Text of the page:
WASHINGTON — A U.S. ambassador set to testify this week in the House impeachment inquiry kept several Trump administration officials apprised of his effort to get Ukraine to launch investigations that President Donald Trump would later discuss in a July call with his Ukrainian counterpart, emails reviewed by The Wall Street Journal show.
Gordon Sondland, the U.S. ambassador to the European Union who will be one of eight witnesses to testify in the inquiry’s second week of open hearings, is one of several people who has linked a holdup of security aid to Ukraine over the summer with investigations that Trump sought. Sondland’s conversations with Trump about the investigations, including one revealed last week in another ambassador’s testimony, has made him a central figure to Democrats’ investigation.
Several witnesses have testified to impeachment investigators that they were alarmed by what they perceived as dual channels of U.S. policy on Ukraine — one traditional, and the other led by Sondland and Rudy Giuliani, the president’s personal attorney, which focused on the president’s push for certain investigations. Sondland kept several top officials — including acting White House chief of staff Mick Mulvaney and Energy Secretary Rick Perry — apprised of that push, according to the emails reviewed by the Journal, in the weeks leading up to Trump’s July 25 phone call with his Ukrainian counterpart that spurred a whistleblower complaint and, ultimately, the impeachment probe.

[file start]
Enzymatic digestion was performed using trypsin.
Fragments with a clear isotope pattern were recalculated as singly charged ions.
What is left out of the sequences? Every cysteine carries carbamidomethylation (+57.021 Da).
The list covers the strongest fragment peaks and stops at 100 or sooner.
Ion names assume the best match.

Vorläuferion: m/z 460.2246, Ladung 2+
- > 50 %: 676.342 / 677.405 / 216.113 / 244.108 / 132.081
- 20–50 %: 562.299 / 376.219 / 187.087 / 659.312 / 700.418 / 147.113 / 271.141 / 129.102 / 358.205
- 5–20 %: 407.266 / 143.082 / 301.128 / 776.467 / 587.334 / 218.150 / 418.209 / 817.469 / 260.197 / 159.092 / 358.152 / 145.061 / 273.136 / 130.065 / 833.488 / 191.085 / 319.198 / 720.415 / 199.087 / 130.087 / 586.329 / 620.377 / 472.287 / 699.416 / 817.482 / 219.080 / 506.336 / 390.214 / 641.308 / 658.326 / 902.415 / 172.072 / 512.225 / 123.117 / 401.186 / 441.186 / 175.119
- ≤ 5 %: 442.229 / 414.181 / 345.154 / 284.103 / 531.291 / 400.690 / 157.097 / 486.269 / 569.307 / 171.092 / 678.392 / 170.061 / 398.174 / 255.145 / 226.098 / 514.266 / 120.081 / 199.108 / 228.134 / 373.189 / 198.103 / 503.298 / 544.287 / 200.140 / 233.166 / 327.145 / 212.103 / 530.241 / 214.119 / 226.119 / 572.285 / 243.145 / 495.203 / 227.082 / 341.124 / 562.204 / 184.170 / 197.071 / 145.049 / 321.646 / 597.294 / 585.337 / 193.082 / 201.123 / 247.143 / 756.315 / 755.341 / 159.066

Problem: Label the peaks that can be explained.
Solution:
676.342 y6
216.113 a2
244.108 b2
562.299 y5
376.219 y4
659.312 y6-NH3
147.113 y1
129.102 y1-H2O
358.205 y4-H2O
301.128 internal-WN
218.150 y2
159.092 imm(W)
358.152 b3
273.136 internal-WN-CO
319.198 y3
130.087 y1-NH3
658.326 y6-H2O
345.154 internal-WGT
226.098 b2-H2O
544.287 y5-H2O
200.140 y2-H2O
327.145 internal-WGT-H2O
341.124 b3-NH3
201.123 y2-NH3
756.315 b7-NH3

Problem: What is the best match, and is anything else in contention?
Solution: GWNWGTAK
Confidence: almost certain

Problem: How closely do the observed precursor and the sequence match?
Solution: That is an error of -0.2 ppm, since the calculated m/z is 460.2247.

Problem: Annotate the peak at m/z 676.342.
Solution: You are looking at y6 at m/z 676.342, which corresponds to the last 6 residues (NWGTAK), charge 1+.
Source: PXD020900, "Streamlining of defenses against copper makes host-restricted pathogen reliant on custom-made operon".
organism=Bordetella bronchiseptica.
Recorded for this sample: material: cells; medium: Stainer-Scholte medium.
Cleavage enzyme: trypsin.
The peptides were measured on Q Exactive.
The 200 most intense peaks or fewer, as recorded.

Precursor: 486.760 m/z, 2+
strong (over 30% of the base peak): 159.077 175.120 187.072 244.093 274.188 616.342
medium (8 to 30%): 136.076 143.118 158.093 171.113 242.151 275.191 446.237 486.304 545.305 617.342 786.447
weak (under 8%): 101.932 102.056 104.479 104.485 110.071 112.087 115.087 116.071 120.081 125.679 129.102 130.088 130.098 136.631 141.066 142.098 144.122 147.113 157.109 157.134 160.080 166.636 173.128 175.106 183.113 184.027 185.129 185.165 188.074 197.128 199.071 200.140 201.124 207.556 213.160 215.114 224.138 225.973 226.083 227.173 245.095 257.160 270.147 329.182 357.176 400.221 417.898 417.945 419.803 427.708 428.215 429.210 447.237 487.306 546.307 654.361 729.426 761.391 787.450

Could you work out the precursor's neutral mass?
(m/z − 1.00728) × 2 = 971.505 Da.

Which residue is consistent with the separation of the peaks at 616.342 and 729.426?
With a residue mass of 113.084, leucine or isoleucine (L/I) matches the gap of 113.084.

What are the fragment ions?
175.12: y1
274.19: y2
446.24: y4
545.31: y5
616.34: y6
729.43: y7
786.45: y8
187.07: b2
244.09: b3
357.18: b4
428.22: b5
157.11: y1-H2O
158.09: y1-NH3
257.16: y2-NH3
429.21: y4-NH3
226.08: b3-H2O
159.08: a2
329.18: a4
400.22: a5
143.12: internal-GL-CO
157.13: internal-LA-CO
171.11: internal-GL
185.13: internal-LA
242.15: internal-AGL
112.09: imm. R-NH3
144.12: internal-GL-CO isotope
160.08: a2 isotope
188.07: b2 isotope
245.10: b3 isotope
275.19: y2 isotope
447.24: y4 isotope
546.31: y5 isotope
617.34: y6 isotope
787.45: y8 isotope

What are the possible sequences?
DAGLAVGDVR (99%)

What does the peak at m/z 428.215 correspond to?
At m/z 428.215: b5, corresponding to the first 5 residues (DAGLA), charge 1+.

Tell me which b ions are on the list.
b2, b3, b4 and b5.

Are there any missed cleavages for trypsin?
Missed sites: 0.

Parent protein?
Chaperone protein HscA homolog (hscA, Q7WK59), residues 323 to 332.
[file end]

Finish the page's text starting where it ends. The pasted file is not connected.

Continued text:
Democrats say the president abused the power of his office by holding up congressionally approved aid to Ukraine while pushing for investigations that could benefit him politically. Trump has defended his dealings with Ukraine as proper, and congressional Republicans have said he shouldn’t be impeached over them.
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